Capital markets News

CEO of ODX, Japan’s secondary security token market, says public blockchain necessary

japan security tokens digital securities

Last Christmas Japan’s Osaka Digital Exchange (ODX) launched its START secondary market for security tokens. During a recent Tokenomy Korea event, ODX CEO Kimio Mikazuki discussed Japan’s current use of private consortium blockchains for security token issuance and the desire to use public blockchains.

ODX was founded by SBI and is backed by Cboe, SMBC, Nomura, Daiwa Securities, Optiver and Virtu Financial.

“For the token securities ecosystem to be healthy, the public chain must be used together” with private blockchains, said Mr Mikazuki according to Korea’s Financial News.

Currently Japan’s security token issuance market is dominated by MUFG-founded Progmat, and Ibet for Fin founded by Nomura-controlled BOOSTRY. Both platforms have multiple outside stockholders. Progmat’s core issuance solution uses R3’s enterprise blockchain Corda and BOOSTRY uses an enterprise version of Ethereum.

Mr Mikazuki explained that the reason for purely using enterprise blockchain is that Japan’s Financial Service Agency is concerned about anti-money laundering (AML) and theft on public blockchains.

Public blockchain concerns

Public blockchains promise a more open and global infrastructure for tokens. Japan certainly has global ambitions in the tokenization sector. However, it might be tricky for foreigners to invest in Japanese security tokens without the prospect of some foreign institutions integrating with local blockchains.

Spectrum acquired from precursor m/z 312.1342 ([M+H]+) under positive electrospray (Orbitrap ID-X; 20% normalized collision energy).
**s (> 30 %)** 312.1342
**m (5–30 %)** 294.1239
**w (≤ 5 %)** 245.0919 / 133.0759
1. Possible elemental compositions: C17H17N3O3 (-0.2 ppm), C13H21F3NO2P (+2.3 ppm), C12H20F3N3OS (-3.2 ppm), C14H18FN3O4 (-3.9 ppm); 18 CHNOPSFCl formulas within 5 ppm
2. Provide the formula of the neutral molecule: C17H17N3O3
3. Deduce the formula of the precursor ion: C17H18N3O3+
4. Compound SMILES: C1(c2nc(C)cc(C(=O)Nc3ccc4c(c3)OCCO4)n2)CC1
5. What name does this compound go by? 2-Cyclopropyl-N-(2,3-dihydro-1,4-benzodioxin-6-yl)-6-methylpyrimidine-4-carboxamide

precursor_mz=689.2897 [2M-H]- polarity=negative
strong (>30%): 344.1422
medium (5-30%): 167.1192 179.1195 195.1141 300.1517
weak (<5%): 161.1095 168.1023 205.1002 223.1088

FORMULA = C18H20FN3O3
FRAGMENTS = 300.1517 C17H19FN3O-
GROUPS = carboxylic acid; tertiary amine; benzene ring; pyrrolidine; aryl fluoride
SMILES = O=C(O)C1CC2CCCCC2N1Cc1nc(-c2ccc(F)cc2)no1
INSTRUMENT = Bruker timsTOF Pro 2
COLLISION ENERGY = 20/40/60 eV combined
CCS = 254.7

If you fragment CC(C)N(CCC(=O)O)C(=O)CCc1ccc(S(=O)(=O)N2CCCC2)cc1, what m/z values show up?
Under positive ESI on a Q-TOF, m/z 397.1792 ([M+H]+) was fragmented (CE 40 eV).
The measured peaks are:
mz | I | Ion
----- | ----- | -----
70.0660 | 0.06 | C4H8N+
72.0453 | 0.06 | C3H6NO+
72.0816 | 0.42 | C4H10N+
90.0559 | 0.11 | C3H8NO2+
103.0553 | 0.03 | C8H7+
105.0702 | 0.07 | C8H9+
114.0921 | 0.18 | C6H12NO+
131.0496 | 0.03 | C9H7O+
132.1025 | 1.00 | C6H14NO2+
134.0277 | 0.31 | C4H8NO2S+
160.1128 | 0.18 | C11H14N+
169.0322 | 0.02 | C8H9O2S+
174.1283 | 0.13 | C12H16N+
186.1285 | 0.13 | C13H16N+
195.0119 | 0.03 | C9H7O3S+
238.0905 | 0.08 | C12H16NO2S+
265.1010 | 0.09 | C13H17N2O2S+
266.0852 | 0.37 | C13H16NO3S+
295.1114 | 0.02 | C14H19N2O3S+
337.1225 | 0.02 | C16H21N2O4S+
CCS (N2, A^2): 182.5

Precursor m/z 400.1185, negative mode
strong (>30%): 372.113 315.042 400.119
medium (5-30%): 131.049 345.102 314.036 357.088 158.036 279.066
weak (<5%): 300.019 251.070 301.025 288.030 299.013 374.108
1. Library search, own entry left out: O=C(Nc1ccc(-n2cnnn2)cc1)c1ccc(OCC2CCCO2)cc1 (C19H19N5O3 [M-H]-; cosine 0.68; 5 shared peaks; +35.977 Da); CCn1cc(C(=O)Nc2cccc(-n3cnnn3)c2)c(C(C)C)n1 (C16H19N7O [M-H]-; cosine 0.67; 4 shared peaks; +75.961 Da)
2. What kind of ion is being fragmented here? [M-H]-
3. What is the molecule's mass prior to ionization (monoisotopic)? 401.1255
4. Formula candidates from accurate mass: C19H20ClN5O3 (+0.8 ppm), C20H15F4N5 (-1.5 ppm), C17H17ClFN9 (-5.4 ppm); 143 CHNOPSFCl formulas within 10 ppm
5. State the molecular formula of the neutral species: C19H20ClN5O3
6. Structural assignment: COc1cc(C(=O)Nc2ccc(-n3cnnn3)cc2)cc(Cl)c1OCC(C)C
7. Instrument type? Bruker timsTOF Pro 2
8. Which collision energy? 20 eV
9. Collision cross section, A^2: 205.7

Last week during a U.S. Congressional hearing, it became clear that some do not fully appreciate that there can be safeguards against theft and money laundering on a public blockchain via the security token’s smart contract. The primary aspect that can’t be controlled is the underlying blockchain infrastructure. However, if there are sufficient permissions and control at the token level, then the tokens could be moved to another blockchain in an emergency.

“So far, Japanese regulators have been reluctant to allow public blockchains to directly engage in tokenized securities, so they are moving toward private consortium blockchains,” said Mr Mikazuki. He added, “I am concerned that we may become isolated” if public blockchains continue to be restricted in Japan.

That said, numerous Japanese stablecoin initiatives use public blockchains. MUFG’s Progmat has a Progmat Coin initiative that’s interoperable with multiple public blockchains, but it hasn’t yet launched.